Something just dawned on me as I was washing the plastic cutlery that I got with my Noodles & Co food.
Now, hold on Judge-mental philosophers. Yes I do live in a pretty liberal place, and, it does really bother me all of the trash that I generate. Which, actually, it’s not very much considering what I notice neighborhoods generate. I generate maybe one kitchen trash bag of trash in my place of living about every two weeks without trying.
I do try to set my boxes and blatant recyclable items aside and put them in the recycling can outside. And, I know, we generate so much stuff that be recycled that never gets recycled simply because we do not have the global power presently to recycle all the stuff that could be recycled.
As well, I understand that even in my very lazy, admittedly not very worried version of recycling and Eco conservation, I probably do more than 3/4 of the globe does. And I would figure that I probably do more in my lame ass version of recycling and conserving then probably 2/3 of the United States.
One may ponder the philosophical questions of “what’s the use“. And then further ponder the usual ethical philosophical answers as like things that have to do with chaos theory, butterfly effect, like, I just do my part, all those kinds of compensations…
Of course, underneath all this implicit guilt tripping there is the Nazi version that basically we hear all the time:
“Human beings are destroying the planet! …
Everyone must get it together now or we’re all gonna die!!”
Ok. When you think about it, this voice goes through every single person‘s head who’s reading this post, I guarantee it. And probably 99% of the people who don’t read it as well.
I’m not talking about what peoples opinions on it are. I’m not talking about the ethics of it either. In fact, I would say that the ethics-as-blame behind it really just serve to perpetuate the problem, due to all the underlying mental health, societal, familial issues that motivate the individual to its modern, capitalistic dimensions.
No, I don’t really care here about what is ethical so far as recycling. I’m not even really concerned that we’re going to destroy ourselves, because, honestly, the vastness of the universe, and the vastness of the involvement of human beings in the universe, precludes that we will destroy ourselves.
Yes and – There’s no argument to be made due to the fact that any argument we would make, either pro or con, ignores the fact of the actuality of the situation, argues itself over the actuality of what it is. Namely, here we are having a conversation about a situation that we had no control over, except to say, that the whole time we felt that we had some control over it until we found out about it. And then our ethical animal minds jump up and have all sorts of weird reactions to it, including categorizing them into what is rational, sensible, detestable, fatalistic, you name it…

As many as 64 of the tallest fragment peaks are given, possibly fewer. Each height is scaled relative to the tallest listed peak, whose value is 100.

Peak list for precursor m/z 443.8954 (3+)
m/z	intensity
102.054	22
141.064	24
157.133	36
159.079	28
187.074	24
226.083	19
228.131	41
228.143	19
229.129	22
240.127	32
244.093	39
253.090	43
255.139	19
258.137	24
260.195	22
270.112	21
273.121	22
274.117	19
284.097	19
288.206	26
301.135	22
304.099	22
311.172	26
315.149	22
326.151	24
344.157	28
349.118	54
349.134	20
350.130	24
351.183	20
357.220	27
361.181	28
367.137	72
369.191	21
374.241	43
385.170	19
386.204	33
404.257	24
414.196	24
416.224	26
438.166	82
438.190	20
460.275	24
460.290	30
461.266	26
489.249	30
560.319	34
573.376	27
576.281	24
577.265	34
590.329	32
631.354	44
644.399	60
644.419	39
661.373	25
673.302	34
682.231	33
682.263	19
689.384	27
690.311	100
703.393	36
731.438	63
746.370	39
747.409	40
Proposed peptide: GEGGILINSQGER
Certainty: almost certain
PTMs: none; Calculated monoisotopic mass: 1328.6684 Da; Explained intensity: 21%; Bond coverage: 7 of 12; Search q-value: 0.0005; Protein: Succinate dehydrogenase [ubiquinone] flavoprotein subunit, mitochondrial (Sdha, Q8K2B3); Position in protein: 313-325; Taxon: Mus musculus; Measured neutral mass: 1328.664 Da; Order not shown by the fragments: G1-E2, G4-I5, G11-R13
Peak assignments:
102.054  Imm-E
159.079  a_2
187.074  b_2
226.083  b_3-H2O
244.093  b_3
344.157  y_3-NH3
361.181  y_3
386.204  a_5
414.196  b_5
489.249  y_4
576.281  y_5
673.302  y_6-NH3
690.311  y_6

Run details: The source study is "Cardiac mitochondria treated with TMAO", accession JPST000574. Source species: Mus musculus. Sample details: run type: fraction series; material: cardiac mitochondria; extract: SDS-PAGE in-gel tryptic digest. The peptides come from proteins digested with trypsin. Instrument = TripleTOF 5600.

It dawned on me though: we’re going about it the wrong way. Rather, the people that promote, down our throats, that we are destroying the planet and so we need to figure out how to conserve the planet better, they are going about implementing a solution the wrong way.
Basically , they’re guilt tripping us. ‘Science’ is being used incorrectly. Science yields information, and not an ethical mandate.
I don’t know about any of you guys, but, when someone guilt trips me, I usually end up doing the exact opposite as they want. At least right in that moment. Maybe I might get around to it at some point, but it’s definitely not in the timeframe that they’re thinking about when they’re guilt tripping me about whatever it is.
I’m not saying I’m right or I’m wrong or justified or not in my behavior and attitude, I’m just pointing out a simple fact of what occurs. But also, that I can guarantee that I’m not alone in this attitude and reaction and ultimate behavior.
I think the better approach is to understand that recycling and conservation isn’t about “we better do this or we’re going to die”. Nor is it even about the world that we’re giving to our children, because those are just guilt trips that don’t work.
The way we should think about it is that what we’re doing is we’re giving the present and future more time to figure out how to handle the inevitable problem.
What is the inevitable problem? You might ask.
The inevitable problem is that there is always a problem.
Just ask K:
What the people are not knowing about, in my context, is that there is always some huge giant problem that humanity needs to solve right now.
This is what we call modern subjectivity.
The state that is modern is the state of problem. It is the avoidance of the truth of what is actually occurring for the sake of the problem that manifests because of an avoidance of what is actually occurring.
Ok. I’ll let you ponder that a little bit.
But I’ll just repeat.
We should think about recycling as someone who’s throwing interference in a chase…
If we look at our behavior as that we are just attempting to give our scientists more time to figure out how to handle the problem that is upon us, the problem that is eminent, the problem that will not go away — that is a different way of approaching than from the guilt trip.
Then people might actually change their attitude because then they’re actually thinking about their kids, rather than being told how to run their lives or how to parent.
Just a thought for all you sound philosophers who like to think that you’re ethical.